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Hello Members,
I just had to replace a faulty starter switch entire assembly.
I have always used the kill switch to stop engine and then pushed the kill switch to run position to start.
Other riders say only use the ignition as an on/ off switch.....
Any thoughts either way?
San Diego Frank
 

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On my B650 I always deploy my side stand which kills the engine and then my ignition switch to off or off/fork lock depending where I’m stopping.
 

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Hello Members,
I just had to replace a faulty starter switch entire assembly.
I have always used the kill switch to stop engine and then pushed the kill switch to run position to start.
Other riders say only use the ignition as an on/ off switch.....
Any thoughts either way?
San Diego Frank
Personally I have always used the kill switch on the right handlebar as an emergency switch, for rider or in case of emergency. worker in accident would shut off to kill it. I really have no use of that switch in daily usage. My burgman turns off the engine when the kick stand is deployed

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On my B650 I always deploy my side stand which kills the engine and then my ignition switch to off or off/fork lock depending where I’m stopping.
Same here. It's an automatic self-test of the sidestand interlock switch, too (not that it really matters).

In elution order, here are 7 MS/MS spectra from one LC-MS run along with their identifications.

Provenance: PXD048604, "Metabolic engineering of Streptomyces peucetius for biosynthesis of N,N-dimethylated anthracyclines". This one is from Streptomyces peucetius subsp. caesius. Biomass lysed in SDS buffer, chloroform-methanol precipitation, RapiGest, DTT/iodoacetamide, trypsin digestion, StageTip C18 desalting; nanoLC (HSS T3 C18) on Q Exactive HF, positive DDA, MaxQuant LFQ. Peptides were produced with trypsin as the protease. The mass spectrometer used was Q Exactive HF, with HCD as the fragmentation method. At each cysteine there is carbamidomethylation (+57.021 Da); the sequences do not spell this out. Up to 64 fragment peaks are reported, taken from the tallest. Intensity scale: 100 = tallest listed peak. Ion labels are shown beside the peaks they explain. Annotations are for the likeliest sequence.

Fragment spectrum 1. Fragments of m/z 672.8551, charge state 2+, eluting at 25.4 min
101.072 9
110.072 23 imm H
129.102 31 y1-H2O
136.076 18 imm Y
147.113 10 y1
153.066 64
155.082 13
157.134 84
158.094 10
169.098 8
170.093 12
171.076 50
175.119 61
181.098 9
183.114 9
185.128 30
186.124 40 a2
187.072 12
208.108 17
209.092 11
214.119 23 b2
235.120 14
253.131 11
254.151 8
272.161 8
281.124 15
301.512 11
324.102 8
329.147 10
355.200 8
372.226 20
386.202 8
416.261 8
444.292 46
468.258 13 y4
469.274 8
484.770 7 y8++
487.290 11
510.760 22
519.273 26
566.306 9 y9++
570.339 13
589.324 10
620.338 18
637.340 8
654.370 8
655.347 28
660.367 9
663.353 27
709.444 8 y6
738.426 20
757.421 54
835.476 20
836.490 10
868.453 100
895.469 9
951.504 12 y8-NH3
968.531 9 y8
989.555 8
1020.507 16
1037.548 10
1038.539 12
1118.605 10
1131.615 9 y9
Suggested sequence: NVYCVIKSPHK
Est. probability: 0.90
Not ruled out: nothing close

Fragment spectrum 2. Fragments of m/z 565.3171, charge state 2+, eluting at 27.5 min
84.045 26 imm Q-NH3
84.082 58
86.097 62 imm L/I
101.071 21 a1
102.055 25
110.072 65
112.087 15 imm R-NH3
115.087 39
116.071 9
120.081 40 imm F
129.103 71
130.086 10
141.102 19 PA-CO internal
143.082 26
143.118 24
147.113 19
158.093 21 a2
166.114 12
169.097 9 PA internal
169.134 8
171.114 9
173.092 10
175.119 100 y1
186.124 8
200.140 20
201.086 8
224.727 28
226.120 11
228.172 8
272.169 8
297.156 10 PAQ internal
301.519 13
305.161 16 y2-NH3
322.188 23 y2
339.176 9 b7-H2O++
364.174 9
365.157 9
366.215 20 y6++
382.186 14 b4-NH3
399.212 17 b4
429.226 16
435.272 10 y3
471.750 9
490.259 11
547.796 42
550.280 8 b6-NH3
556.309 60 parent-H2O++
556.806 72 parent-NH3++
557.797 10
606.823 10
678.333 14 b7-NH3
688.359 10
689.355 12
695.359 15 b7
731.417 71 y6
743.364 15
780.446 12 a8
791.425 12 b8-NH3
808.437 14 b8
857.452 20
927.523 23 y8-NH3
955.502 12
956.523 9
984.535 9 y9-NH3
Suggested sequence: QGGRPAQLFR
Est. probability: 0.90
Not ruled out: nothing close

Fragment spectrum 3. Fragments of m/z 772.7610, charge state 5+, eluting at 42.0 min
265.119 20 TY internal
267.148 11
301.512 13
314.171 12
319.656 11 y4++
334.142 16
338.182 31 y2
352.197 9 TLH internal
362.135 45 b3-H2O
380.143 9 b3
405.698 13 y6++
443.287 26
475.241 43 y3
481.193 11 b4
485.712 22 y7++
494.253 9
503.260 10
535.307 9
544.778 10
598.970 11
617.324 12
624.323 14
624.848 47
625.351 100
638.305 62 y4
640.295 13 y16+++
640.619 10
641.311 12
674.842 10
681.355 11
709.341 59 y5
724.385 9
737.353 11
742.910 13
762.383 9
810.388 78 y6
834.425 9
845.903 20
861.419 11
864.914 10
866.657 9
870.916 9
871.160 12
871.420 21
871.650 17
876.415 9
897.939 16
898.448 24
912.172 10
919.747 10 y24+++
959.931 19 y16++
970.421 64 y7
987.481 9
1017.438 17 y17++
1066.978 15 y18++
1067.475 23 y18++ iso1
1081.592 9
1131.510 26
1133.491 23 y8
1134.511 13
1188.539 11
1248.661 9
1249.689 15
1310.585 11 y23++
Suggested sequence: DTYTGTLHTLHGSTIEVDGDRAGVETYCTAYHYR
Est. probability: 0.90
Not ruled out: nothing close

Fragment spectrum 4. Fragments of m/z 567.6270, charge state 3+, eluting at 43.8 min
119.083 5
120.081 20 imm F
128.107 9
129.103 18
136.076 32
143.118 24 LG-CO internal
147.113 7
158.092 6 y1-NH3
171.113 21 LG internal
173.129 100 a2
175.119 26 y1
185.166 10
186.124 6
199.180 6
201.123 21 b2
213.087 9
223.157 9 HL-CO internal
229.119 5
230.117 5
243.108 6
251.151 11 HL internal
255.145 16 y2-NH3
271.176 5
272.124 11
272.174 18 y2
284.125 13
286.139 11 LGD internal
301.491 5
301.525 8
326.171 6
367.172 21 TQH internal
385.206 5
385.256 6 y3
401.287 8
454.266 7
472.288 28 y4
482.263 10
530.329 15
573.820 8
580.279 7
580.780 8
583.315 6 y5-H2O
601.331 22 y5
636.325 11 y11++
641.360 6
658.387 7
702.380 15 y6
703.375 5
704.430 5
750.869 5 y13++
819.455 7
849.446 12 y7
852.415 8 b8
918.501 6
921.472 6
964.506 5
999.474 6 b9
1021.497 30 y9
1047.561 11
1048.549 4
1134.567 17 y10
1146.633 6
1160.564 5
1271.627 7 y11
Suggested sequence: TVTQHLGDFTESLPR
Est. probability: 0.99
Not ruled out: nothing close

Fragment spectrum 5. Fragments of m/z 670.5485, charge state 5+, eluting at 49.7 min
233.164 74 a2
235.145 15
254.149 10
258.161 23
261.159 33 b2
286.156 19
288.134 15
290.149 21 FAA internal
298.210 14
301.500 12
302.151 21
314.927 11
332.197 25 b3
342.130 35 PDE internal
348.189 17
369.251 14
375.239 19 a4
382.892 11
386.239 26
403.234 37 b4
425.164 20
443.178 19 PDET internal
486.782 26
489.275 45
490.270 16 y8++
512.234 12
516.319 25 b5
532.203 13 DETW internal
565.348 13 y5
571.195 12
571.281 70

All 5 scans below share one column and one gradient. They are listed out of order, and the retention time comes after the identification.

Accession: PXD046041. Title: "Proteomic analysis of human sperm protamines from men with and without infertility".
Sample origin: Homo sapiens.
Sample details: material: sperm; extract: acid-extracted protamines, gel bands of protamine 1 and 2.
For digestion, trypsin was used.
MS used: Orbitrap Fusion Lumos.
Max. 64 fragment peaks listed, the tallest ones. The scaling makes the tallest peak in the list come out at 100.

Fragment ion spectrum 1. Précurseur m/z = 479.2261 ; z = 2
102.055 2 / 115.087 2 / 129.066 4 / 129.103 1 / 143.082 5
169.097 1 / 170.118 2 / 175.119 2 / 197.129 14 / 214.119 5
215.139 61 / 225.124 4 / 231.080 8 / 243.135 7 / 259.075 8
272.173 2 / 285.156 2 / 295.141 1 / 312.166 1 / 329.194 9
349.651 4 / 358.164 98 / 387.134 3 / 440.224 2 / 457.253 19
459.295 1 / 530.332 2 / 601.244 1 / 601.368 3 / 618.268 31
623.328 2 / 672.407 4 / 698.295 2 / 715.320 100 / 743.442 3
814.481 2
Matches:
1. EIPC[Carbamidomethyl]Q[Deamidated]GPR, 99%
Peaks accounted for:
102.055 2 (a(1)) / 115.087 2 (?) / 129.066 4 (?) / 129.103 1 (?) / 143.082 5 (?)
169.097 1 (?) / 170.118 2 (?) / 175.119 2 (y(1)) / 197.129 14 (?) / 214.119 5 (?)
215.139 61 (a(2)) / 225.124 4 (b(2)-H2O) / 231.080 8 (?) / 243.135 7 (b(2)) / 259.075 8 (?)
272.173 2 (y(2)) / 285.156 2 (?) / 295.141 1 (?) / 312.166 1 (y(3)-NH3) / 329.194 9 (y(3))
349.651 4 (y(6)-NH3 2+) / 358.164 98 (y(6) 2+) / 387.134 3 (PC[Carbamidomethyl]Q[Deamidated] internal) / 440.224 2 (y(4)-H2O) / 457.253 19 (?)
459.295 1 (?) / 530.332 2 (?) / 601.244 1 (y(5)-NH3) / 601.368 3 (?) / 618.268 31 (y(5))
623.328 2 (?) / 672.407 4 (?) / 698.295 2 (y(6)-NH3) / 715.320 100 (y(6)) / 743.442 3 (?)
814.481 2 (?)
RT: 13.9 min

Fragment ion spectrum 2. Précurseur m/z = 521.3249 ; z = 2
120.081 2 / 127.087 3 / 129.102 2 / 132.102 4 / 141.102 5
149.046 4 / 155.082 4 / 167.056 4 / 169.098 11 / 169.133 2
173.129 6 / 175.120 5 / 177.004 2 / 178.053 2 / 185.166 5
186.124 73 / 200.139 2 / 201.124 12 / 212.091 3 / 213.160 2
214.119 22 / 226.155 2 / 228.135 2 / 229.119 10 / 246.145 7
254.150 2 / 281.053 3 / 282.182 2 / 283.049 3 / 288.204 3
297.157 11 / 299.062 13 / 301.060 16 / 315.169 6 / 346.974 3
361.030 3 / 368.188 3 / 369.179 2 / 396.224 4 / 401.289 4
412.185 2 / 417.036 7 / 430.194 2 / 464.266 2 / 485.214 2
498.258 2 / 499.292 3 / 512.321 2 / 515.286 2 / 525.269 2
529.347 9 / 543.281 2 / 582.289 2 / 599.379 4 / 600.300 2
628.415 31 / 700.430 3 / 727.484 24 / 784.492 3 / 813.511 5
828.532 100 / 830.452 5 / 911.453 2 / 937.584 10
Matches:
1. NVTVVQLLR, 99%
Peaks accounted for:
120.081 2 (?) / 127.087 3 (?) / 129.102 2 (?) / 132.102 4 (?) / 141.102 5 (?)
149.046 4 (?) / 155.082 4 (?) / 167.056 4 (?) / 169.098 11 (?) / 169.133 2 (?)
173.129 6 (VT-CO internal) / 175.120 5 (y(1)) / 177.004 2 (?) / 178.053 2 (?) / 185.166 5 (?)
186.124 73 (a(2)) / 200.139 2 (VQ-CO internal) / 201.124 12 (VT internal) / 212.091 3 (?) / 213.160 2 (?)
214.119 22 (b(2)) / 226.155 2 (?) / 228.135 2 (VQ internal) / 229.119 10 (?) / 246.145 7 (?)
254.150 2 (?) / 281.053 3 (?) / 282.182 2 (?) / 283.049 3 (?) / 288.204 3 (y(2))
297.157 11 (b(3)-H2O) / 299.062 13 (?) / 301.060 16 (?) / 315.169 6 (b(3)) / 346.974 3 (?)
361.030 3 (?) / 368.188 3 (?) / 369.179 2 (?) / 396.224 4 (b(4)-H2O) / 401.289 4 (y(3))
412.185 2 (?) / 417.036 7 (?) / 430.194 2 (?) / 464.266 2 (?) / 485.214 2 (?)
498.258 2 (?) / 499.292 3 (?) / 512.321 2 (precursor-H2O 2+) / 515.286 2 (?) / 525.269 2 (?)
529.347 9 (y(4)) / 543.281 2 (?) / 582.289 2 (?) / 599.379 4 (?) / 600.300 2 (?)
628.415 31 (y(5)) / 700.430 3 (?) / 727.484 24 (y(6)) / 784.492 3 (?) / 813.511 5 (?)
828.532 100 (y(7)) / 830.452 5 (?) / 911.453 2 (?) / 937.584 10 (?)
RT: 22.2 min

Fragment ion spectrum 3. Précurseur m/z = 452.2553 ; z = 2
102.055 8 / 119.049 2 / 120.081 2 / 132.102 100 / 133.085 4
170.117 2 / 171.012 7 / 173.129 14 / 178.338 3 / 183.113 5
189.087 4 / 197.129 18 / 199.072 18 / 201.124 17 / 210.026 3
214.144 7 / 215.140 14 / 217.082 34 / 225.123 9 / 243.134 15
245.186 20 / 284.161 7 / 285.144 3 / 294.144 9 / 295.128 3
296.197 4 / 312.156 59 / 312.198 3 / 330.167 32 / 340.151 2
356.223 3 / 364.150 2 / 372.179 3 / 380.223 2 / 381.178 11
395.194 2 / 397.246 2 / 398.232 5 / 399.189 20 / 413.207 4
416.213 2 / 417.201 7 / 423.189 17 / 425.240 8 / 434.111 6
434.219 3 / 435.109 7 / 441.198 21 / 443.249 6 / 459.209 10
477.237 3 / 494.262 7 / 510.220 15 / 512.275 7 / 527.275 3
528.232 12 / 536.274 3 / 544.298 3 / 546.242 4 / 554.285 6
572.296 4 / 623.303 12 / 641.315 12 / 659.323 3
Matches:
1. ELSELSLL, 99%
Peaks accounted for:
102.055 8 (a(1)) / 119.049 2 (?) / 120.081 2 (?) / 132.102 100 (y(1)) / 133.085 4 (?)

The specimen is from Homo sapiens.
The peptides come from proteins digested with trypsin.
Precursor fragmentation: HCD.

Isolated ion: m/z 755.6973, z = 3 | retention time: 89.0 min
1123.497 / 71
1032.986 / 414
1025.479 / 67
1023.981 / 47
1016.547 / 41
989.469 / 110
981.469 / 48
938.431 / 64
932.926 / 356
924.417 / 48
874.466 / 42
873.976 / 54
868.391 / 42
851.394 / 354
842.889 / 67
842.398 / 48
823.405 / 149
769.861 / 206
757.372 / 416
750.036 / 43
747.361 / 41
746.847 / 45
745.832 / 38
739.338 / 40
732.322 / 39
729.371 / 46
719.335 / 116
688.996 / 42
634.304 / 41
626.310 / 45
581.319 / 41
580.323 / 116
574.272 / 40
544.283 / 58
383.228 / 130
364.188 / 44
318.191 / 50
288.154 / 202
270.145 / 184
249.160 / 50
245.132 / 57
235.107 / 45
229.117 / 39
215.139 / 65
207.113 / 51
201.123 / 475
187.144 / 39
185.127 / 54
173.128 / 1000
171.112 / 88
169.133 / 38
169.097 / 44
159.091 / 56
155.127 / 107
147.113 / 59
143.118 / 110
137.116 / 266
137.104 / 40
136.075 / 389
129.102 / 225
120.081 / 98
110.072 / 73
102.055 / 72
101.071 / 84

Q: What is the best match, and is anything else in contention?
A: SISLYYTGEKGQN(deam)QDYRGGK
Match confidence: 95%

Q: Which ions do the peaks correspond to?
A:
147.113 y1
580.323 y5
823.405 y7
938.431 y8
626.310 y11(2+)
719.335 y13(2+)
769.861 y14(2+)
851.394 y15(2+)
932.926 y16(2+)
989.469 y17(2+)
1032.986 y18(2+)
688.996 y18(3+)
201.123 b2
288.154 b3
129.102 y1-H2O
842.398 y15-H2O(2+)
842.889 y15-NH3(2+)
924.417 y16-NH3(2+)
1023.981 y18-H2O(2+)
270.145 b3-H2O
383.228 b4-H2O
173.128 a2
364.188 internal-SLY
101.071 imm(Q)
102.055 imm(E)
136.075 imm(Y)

In my case, always fork-lock. And always past fork-lock to parking-lights then back one click to fork-lock, just to make sure it's NOT in the parking-lights position when I take the keys out.
 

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I'm not sure why a kill switch exists unless it is required by law or something, and because of placement being the same on so many models I suspect that is the case, it's for somebody who doesn't know how to shut off the bike. The burg has a tip over switch, so it is supposed to shut off if it falls, but sposed to and do is different thangs. Personally the kill switch is a device I accidentally activate on waay too many occasions causing me to get extra cardio exercise when trying to start the bike.
 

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I'm not sure why a kill switch exists unless it is required by law or something, and because of placement being the same on so many models I suspect that is the case, it's for somebody who doesn't know how to shut off the bike. The burg has a tip over switch, so it is supposed to shut off if it falls, but sposed to and do is different thangs. Personally the kill switch is a device I accidentally activate on waay too many occasions causing me to get extra cardio exercise when trying to start the bike.
Yes, it's required. It goes back to when throttle linkages would fail with the throttle stuck open, or the choke malfunction, or that sort of thing.
 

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I use the kill switch all the time. My reasoning is I have on a few occasions when backing my bike up to park it have accidentally throttled the bike and shot forward a little bit. Nothing bad enough to cause an accident. But enough to freak me out a couple of times, so for that reason I use the kill switch every time I shut my bike off. Also keep in mind I'm 5'3 with short legs so I really have to push it back and that's why I sometimes throttle it unintentionally when backing it up.
 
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